Skip to content

Lung Cancer Health Center

Font Size

Non-Small Cell Lung Cancer Treatment (PDQ®): Treatment - Health Professional Information [NCI] - Treatment Option Overview for NSCLC

Table 11. Standard Treatment Options for NSCLC

Stage (TNM Staging Criteria)Standard Treatment Options
Occult NSCLCSurgery
Stage 0 NSCLCSurgery
Endobronchial therapies
Stages IA and IB NSCLCSurgery
Radiation therapy
Stages IIA and IIB NSCLCSurgery
Neoadjuvant chemotherapy
Adjuvant chemotherapy
Radiation therapy
Stage IIIA NSCLCResected or resectable diseaseSurgery
Neoadjuvant therapy
Adjuvant therapy
Unresectable diseaseRadiation therapy
Chemoradiation therapy
Superior sulcus tumorsRadiation therapy alone
Radiation therapy and surgery
Concurrent chemotherapy with radiation therapy and surgery
Surgery alone (for selected patients)
Tumors that invade the chest wallSurgery
Surgery and radiation therapy
Radiation therapy alone
Chemotherapy combined with radiation therapy and/or surgery
Stage IIIB NSCLCSequential or concurrent chemotherapy and radiation therapy
Chemotherapy followed by surgery (for selected patients)
Radiation therapy alone
Stage IV NSCLCCytotoxic combination chemotherapy (first line)
Combination chemotherapy with bevacizumab or cetuximab
EGFR tyrosine kinase inhibitors (first line)
EML4-ALK inhibitors in patients with EML-ALK translocations
Maintenance therapy following first-line chemotherapy
Endobronchial laser therapy and/or brachytherapy (for obstructing lesions)
External-beam radiation therapy (primarily for palliation of local symptomatic tumor growth)
Recurrent NSCLCRadiation therapy (for palliation)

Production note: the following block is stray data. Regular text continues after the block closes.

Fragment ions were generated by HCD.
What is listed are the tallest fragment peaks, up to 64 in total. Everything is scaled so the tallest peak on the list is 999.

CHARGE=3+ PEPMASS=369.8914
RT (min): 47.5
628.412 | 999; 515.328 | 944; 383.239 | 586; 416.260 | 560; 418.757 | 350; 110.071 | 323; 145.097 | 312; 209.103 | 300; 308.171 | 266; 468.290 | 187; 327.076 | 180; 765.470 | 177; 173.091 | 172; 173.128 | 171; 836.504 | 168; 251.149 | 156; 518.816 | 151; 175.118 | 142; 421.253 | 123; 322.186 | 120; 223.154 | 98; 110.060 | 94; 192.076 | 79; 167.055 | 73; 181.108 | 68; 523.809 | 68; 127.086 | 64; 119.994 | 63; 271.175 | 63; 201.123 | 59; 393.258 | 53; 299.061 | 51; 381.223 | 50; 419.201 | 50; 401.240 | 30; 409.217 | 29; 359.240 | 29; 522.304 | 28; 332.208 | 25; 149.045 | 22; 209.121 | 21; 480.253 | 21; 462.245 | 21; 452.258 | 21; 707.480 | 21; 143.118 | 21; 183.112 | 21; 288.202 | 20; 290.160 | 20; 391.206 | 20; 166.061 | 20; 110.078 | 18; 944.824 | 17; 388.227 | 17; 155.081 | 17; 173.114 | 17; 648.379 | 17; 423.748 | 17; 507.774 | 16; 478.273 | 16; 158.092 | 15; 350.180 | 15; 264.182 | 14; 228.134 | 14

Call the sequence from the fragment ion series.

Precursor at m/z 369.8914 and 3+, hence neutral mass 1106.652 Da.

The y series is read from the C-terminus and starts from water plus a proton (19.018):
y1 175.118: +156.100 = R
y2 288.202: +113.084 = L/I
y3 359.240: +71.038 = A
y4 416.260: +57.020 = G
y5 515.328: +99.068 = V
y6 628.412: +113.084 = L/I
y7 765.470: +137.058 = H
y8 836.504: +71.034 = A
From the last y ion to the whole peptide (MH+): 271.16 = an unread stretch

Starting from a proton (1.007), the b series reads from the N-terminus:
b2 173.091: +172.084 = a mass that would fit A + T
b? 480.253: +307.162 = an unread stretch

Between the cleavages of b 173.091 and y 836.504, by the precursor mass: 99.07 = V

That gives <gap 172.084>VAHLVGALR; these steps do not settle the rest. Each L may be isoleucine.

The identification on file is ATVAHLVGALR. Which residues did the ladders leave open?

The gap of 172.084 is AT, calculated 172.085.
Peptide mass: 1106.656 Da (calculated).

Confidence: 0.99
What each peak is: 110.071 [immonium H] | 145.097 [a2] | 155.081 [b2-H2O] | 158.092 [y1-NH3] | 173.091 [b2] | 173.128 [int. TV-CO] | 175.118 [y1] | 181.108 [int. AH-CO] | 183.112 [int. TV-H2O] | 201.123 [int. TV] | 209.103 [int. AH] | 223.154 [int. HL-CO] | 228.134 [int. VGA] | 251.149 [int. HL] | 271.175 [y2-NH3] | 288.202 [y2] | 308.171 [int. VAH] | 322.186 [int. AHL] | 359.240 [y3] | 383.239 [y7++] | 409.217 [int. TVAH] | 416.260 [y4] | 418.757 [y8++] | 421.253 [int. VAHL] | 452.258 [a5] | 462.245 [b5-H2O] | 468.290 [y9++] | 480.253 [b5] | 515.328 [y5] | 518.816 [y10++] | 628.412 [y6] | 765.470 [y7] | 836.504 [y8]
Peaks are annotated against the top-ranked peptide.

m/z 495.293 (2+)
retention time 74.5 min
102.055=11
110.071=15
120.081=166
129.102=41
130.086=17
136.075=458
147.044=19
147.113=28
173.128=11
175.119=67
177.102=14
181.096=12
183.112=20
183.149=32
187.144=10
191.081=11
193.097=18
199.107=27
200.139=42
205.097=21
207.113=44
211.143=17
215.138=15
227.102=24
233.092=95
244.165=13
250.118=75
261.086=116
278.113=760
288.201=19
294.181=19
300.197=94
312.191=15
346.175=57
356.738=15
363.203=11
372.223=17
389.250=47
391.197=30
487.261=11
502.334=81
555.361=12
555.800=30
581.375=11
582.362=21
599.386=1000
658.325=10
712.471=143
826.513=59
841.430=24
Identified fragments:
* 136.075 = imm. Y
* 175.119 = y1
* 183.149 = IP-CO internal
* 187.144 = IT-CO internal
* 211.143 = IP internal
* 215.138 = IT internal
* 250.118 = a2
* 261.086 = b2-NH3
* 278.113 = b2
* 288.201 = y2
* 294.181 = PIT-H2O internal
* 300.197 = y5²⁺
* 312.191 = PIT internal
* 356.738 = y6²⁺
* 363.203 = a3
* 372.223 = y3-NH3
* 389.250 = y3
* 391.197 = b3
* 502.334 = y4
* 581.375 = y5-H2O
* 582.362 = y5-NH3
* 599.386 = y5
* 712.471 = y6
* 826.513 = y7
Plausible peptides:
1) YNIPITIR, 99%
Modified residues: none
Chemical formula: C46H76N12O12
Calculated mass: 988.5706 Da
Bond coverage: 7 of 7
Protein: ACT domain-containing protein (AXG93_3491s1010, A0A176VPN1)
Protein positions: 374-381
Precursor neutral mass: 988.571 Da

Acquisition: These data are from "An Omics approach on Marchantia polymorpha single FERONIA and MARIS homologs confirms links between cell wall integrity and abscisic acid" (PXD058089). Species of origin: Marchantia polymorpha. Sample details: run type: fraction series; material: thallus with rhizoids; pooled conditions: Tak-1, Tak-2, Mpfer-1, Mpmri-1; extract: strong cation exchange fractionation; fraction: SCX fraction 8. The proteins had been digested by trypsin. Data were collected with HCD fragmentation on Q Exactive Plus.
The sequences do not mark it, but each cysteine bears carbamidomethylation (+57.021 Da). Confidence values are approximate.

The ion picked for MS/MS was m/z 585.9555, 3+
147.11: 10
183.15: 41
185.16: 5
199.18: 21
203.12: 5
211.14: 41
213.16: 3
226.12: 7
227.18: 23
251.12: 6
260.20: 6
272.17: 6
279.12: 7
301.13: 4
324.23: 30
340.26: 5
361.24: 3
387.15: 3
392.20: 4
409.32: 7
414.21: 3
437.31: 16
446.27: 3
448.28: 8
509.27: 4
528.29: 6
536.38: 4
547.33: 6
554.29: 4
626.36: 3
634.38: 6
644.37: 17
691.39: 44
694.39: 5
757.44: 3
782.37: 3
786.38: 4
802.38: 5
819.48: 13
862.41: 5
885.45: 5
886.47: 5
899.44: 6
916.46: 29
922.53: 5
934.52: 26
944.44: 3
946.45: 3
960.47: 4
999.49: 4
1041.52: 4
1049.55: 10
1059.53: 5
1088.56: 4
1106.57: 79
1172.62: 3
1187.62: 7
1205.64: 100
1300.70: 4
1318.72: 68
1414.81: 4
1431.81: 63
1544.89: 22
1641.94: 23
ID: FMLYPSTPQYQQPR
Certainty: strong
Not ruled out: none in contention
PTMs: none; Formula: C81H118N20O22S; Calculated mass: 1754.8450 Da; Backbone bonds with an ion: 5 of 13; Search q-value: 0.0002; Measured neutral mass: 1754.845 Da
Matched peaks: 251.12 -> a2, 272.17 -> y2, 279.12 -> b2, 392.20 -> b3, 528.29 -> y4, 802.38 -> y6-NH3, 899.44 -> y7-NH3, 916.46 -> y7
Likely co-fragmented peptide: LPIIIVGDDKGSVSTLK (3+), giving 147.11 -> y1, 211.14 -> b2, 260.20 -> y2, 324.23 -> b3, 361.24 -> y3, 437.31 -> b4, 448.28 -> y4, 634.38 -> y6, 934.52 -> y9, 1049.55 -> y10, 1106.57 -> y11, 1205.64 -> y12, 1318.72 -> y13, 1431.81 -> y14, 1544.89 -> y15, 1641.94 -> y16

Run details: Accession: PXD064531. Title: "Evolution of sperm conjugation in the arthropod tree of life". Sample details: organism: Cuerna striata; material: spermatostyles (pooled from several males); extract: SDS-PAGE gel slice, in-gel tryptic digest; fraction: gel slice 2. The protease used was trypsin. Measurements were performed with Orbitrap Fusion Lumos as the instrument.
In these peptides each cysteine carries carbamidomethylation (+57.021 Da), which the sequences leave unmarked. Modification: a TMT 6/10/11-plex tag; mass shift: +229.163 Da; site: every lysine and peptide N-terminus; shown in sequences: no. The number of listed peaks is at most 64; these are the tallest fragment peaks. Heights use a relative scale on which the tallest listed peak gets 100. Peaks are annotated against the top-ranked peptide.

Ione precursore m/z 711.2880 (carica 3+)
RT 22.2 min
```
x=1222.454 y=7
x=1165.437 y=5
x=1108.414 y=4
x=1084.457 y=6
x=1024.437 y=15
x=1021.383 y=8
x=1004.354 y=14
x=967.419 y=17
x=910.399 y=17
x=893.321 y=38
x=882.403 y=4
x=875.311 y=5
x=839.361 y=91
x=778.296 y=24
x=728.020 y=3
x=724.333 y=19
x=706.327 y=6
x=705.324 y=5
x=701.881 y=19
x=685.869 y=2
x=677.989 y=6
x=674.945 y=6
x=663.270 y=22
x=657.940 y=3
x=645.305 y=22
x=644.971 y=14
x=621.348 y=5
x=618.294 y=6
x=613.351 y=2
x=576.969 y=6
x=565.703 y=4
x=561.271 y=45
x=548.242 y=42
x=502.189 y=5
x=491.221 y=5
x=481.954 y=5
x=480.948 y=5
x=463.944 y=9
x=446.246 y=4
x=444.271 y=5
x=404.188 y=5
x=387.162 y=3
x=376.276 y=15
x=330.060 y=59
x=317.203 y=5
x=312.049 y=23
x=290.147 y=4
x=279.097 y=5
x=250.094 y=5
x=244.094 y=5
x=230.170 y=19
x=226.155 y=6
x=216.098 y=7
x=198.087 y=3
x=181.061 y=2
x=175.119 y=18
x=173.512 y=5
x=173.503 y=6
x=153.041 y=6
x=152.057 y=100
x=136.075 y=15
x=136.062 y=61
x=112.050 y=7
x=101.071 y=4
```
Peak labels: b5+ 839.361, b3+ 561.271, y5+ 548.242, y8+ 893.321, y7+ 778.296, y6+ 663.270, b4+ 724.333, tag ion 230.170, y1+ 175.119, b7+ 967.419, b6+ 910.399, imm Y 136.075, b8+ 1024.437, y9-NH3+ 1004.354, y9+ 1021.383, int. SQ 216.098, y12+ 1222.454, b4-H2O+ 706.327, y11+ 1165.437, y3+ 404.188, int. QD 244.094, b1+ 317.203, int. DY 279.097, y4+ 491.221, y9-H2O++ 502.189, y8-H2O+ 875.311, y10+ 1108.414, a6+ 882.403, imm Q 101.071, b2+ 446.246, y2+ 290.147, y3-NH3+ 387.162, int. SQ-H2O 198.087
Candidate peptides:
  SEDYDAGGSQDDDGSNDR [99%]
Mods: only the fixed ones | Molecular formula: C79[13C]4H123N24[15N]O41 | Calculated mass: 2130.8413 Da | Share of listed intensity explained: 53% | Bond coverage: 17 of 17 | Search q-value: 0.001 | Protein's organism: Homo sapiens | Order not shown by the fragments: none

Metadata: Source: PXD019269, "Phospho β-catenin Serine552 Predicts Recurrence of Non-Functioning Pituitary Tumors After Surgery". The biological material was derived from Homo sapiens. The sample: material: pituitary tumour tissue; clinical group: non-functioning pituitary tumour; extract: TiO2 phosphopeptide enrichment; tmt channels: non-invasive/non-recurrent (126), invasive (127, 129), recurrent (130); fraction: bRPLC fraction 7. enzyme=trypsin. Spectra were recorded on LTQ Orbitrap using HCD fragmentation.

Chemotherapy or kinase inhibitors alone
EGFR inhibitors in patients with/without EGFR mutations
EML4-ALK inhibitors in patients with EML-ALK translocations
Surgical resection of isolated cerebral metastasis (for highly selected patients)
Laser therapy or interstitial radiation therapy (for endobronchial lesions)
Stereotactic radiation surgery (for highly selected patients)

In addition to the standard treatment options presented in Table 11, treatment options under clinical evaluation include the following:

  • Combining local treatment (surgery).
  • Regional treatment (radiation therapy).
  • Systemic treatments (chemotherapy, immunotherapy, and targeted agents).
  • Developing more effective systemic therapy.

Follow-Up

Several small series have reported that reduction in fluorodeoxyglucose-positron emission tomography (FDG-PET) after chemotherapy, radiation therapy, or chemoradiation therapy correlates with pathological complete response and favorable prognosis.[8,9,10,11,12,13,14,15] Studies have used different timing of assessments, FDG-PET parameters, and cutpoints to define FDG-PET response. Reduction in maximum standardized uptake value (SUV) of more than 80% predicted for complete pathological response with a sensitivity of 90%, specificity of 100%, and accuracy of 96%.[16] Median survival after resection was greater for patients with tumor SUV values of less than 4 (56 mo vs. 19 mo).[15] Patients with complete metabolic response following radiation therapy were reported to have median survivals of 31 months versus 11 months.[17]

1|2|3
Next Article:

Today on WebMD

Broken cigarette
Do you know the myths from the facts?
man with a doctor
Our health check will steer you in the right direction.
 
sauteed cherry tomatoes
Fight cancer one plate at a time.
Lung cancer xray
See it in pictures, plus read the facts.
 
15 Cancer Symptoms Men Ignore
FEATURE
Lung Cancer Risks Myths and Facts
SLIDESHOW
 
cancer fighting foods
SLIDESHOW
Improving Lung Cancer Survival Targeted Therapy
VIDEO
 
Lung Cancer Surprising Differences Between Sexes
VIDEO
Pets Improve Your Health
SLIDESHOW
 
Vitamin D
SLIDESHOW
Lung Cancer Surgery Options
VIDEO
 

WebMD Special Sections